Is it difficult to organize everything that you think needs to be done? Certain days can be overwhelming. There is so much to do on a daily basis but also on a strategic, long-term basis. I am fortunate to have a great team that helps organize all aspects of the work we do, as well as a committed Board of Directors and fantastic volunteers. I’m the type of person who takes great satisfaction in sorting their Tupperware drawer so that all the lids match. I always have to-do lists ready to be ticked off on the kitchen island; files on my phone that I can usually access when I need them; and Christmas gifts in a closet ready to go in July! I like to be organized and organized, so the job is fine for me. Having said that, we are a small but powerful organization serving all of Franklin County as well as Livermore and Livermore Falls. That’s 40,000 people from the Canadian border to the outskirts of Lewiston served by the three employees, so we can ALWAYS use more help.
How much money is collected on average and how much is dispersed? United Way of the Tri-Valley Area collects on average nearly half a million dollars a year in cash, which includes individual donations, contributions to workplace campaigns, grants, corporate gifts and special event income. In addition, we report back to the community how much was collected in goods and in-kind services (such as the contribution of a backpack and school supplies or an auction item) as well as the value of the volunteer service. On average, an additional quarter of a million dollars is generated in goods and services and volunteer time. 99% of every dollar donated stays local and is reinvested in our community.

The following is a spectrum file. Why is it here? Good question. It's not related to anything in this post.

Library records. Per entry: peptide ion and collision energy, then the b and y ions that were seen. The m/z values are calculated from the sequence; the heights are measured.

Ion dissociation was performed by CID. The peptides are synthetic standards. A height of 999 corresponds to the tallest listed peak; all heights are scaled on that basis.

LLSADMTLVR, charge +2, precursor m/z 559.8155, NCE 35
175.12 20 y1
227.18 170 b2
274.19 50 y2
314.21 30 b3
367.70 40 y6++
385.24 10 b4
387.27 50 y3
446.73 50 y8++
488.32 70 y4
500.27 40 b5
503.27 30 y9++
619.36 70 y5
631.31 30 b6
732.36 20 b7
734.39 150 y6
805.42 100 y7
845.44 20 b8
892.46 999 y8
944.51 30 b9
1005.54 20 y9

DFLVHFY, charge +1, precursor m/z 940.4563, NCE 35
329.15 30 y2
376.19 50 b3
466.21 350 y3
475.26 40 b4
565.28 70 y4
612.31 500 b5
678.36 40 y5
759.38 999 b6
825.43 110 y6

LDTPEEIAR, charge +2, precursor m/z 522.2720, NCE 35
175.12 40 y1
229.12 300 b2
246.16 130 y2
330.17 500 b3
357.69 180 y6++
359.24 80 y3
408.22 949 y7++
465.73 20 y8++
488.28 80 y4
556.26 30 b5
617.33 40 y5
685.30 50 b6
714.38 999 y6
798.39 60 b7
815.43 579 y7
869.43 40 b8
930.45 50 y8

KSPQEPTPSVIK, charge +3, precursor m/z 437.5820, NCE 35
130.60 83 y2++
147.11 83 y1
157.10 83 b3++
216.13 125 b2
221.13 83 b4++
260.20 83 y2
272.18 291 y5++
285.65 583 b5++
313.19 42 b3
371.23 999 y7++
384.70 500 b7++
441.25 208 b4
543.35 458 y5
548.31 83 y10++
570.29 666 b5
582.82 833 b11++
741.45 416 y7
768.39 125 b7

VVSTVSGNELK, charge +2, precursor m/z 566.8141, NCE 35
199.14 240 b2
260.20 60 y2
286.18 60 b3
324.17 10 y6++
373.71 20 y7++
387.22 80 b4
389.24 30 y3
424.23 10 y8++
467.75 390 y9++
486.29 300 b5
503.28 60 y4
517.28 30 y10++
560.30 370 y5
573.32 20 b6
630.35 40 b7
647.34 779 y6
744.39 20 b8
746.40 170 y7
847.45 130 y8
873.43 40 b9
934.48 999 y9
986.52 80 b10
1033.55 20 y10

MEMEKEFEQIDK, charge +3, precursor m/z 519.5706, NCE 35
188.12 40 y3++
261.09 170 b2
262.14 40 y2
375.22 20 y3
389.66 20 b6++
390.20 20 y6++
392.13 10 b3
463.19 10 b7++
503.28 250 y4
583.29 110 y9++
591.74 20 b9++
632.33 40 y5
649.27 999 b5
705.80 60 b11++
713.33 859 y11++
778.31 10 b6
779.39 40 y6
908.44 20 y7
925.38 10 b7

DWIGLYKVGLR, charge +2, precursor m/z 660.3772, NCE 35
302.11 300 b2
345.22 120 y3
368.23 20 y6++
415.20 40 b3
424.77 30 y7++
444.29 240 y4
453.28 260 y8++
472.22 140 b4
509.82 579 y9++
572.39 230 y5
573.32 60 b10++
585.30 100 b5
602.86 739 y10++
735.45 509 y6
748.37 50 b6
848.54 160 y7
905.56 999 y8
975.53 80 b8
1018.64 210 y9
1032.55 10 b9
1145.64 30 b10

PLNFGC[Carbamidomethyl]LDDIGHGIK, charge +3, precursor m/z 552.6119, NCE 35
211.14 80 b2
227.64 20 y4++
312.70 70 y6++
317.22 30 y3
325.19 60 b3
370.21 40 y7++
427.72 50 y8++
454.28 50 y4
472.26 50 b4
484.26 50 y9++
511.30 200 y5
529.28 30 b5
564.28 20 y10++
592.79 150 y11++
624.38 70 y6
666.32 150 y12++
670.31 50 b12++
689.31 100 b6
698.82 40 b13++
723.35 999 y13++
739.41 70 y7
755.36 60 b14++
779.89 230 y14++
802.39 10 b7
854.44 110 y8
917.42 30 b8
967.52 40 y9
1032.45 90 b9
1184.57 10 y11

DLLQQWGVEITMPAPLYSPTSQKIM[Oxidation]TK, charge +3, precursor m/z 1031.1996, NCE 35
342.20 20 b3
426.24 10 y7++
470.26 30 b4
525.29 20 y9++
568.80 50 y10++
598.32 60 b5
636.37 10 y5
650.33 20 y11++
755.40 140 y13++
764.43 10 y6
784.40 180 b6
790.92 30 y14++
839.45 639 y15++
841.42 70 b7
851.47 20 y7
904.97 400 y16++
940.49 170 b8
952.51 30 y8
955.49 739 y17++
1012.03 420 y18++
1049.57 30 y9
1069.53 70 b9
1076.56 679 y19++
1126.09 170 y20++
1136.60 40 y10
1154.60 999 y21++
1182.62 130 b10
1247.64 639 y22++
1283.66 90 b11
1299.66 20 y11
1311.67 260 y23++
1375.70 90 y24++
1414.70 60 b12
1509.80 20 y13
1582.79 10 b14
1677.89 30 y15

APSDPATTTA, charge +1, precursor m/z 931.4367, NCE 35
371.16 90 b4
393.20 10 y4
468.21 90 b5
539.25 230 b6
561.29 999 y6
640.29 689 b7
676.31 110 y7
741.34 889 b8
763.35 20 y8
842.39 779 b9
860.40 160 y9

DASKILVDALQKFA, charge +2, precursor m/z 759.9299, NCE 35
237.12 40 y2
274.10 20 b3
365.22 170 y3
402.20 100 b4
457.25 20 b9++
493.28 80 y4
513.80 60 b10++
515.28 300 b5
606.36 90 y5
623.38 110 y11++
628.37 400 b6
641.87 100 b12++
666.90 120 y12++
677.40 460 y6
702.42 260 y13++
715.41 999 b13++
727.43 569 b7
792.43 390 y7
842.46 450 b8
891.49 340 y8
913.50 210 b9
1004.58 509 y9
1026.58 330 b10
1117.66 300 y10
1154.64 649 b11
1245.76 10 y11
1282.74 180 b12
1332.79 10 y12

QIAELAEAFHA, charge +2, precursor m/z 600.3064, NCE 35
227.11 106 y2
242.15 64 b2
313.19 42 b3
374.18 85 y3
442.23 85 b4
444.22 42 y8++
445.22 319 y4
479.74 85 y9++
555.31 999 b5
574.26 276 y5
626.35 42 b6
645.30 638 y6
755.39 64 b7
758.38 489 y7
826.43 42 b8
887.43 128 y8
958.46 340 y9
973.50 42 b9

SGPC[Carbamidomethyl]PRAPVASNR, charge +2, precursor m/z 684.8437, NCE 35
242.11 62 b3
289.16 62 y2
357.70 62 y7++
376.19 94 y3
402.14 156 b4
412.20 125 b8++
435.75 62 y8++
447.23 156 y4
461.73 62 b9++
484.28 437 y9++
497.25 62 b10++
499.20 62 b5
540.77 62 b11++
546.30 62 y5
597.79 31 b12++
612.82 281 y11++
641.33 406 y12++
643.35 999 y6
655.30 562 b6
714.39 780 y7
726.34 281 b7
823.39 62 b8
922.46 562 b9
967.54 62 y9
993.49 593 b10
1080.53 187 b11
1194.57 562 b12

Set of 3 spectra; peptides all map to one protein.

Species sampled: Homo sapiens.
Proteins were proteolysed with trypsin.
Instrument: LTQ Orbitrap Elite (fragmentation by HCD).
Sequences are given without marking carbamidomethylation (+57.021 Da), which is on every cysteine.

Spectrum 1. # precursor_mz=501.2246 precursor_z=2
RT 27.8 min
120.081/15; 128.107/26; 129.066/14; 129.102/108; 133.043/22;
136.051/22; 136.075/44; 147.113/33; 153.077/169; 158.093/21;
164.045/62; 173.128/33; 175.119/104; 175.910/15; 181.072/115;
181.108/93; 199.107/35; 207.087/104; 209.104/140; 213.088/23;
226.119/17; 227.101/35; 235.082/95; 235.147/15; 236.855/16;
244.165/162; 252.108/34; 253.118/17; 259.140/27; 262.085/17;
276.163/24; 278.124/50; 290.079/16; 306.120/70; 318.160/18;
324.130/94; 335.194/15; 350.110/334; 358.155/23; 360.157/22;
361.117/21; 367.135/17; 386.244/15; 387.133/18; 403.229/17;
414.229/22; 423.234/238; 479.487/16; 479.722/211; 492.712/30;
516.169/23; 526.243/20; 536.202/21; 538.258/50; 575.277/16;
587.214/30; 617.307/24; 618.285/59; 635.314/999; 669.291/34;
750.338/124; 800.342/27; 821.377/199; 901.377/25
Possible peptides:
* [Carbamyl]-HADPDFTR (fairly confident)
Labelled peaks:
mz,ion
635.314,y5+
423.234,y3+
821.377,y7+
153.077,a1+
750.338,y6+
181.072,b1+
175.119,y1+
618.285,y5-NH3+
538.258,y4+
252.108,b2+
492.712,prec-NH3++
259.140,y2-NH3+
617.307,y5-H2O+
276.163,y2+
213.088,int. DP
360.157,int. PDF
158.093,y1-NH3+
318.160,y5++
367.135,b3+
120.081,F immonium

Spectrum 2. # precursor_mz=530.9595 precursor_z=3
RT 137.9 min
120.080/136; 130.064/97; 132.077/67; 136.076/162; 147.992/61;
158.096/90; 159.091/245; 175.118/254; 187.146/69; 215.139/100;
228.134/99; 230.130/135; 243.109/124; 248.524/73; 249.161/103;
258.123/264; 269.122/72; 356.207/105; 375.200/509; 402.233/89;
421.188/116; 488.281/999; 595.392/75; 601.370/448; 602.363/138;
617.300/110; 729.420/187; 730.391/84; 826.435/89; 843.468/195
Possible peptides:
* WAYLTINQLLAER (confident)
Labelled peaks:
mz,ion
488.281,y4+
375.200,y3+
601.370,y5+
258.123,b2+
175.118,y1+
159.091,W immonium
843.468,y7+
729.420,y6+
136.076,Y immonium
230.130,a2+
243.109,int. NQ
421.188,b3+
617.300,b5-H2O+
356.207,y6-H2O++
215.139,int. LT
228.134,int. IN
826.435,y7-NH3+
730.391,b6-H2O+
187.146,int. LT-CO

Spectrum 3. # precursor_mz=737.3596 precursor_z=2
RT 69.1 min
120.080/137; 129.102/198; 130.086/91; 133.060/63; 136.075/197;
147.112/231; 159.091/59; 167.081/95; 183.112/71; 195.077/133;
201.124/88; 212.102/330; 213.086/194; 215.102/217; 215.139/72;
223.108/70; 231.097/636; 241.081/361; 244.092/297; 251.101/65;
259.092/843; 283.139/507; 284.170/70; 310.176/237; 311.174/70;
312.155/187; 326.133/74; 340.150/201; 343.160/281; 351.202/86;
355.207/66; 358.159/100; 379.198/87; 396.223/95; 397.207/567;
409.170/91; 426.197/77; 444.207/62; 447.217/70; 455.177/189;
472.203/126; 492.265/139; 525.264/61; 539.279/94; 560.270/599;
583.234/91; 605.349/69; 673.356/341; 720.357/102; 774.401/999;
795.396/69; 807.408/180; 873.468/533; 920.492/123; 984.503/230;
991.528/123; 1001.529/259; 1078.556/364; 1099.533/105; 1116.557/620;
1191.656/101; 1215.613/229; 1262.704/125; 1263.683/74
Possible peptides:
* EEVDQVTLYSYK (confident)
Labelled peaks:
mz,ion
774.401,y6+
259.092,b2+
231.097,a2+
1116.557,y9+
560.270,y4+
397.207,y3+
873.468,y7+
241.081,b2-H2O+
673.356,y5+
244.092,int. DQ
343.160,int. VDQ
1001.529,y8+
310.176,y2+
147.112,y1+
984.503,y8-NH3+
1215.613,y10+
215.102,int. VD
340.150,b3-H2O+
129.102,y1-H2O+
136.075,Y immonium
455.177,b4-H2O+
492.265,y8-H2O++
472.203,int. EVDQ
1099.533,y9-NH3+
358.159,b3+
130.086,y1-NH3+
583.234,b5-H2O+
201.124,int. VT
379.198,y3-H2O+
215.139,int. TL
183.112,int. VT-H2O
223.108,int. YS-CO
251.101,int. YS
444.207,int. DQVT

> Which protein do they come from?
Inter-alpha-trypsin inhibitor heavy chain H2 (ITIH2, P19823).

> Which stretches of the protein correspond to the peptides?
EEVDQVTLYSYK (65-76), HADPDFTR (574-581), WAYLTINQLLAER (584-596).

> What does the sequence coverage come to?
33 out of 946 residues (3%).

We are currently funding 14 community partners ranging from Safe Voices and Sexual Assault Prevention and Intervention Services to Meals on Wheels and Literacy Volunteers. Last year, we distributed just over $ 100,000 in Very Basics Fund allocations to support 39 programs.
Centraide’s significant impact is not fully visible in the direct disbursement of dollars. For example, we recently ended a successful tax season in which we prepared over 400 tax returns and put people in touch with tax credits and community resources. Over $ 517,000 in credits and refunds were obtained.